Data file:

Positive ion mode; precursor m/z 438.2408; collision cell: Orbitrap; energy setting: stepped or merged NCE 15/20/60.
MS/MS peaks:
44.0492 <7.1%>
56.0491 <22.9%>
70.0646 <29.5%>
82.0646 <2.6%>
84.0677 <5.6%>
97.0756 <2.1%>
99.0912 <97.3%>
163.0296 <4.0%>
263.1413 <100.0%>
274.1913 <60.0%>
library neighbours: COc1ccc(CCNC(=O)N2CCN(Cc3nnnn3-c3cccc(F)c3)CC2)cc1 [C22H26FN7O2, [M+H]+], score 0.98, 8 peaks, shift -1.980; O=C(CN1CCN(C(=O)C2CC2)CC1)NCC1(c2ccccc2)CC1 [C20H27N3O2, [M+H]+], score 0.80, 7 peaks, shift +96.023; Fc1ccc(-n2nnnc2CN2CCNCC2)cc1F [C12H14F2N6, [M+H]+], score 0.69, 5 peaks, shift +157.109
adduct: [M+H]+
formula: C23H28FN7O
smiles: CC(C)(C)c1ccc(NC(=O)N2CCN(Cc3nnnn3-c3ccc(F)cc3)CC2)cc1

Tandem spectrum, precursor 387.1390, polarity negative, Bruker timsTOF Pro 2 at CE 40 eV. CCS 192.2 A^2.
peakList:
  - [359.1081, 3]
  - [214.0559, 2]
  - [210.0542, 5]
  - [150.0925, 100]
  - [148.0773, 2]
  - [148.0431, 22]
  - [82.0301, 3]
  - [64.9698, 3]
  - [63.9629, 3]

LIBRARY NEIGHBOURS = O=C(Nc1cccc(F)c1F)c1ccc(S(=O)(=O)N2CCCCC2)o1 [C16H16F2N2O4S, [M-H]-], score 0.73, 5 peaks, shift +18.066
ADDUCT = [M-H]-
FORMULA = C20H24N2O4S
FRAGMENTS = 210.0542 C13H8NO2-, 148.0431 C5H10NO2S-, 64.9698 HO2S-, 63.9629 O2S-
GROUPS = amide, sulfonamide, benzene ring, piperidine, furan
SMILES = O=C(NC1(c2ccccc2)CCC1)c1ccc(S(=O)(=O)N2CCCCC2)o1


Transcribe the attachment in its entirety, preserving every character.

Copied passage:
Positive ion mode; precursor m/z 438.2408; collision cell: Orbitrap; energy setting: stepped or merged NCE 15/20/60.
MS/MS peaks:
44.0492 <7.1%>
56.0491 <22.9%>
70.0646 <29.5%>
82.0646 <2.6%>
84.0677 <5.6%>
97.0756 <2.1%>
99.0912 <97.3%>
163.0296 <4.0%>
263.1413 <100.0%>
274.1913 <60.0%>
library neighbours: COc1ccc(CCNC(=O)N2CCN(Cc3nnnn3-c3cccc(F)c3)CC2)cc1 [C22H26FN7O2, [M+H]+], score 0.98, 8 peaks, shift -1.980; O=C(CN1CCN(C(=O)C2CC2)CC1)NCC1(c2ccccc2)CC1 [C20H27N3O2, [M+H]+], score 0.80, 7 peaks, shift +96.023; Fc1ccc(-n2nnnc2CN2CCNCC2)cc1F [C12H14F2N6, [M+H]+], score 0.69, 5 peaks, shift +157.109
adduct: [M+H]+
formula: C23H28FN7O
smiles: CC(C)(C)c1ccc(NC(=O)N2CCN(Cc3nnnn3-c3ccc(F)cc3)CC2)cc1

Tandem spectrum, precursor 387.1390, polarity negative, Bruker timsTOF Pro 2 at CE 40 eV. CCS 192.2 A^2.
peakList:
  - [359.1081, 3]
  - [214.0559, 2]
  - [210.0542, 5]
  - [150.0925, 100]
  - [148.0773, 2]
  - [148.0431, 22]
  - [82.0301, 3]
  - [64.9698, 3]
  - [63.9629, 3]

LIBRARY NEIGHBOURS = O=C(Nc1cccc(F)c1F)c1ccc(S(=O)(=O)N2CCCCC2)o1 [C16H16F2N2O4S, [M-H]-], score 0.73, 5 peaks, shift +18.066
ADDUCT = [M-H]-
FORMULA = C20H24N2O4S
FRAGMENTS = 210.0542 C13H8NO2-, 148.0431 C5H10NO2S-, 64.9698 HO2S-, 63.9629 O2S-
GROUPS = amide, sulfonamide, benzene ring, piperidine, furan
SMILES = O=C(NC1(c2ccccc2)CCC1)c1ccc(S(=O)(=O)N2CCCCC2)o1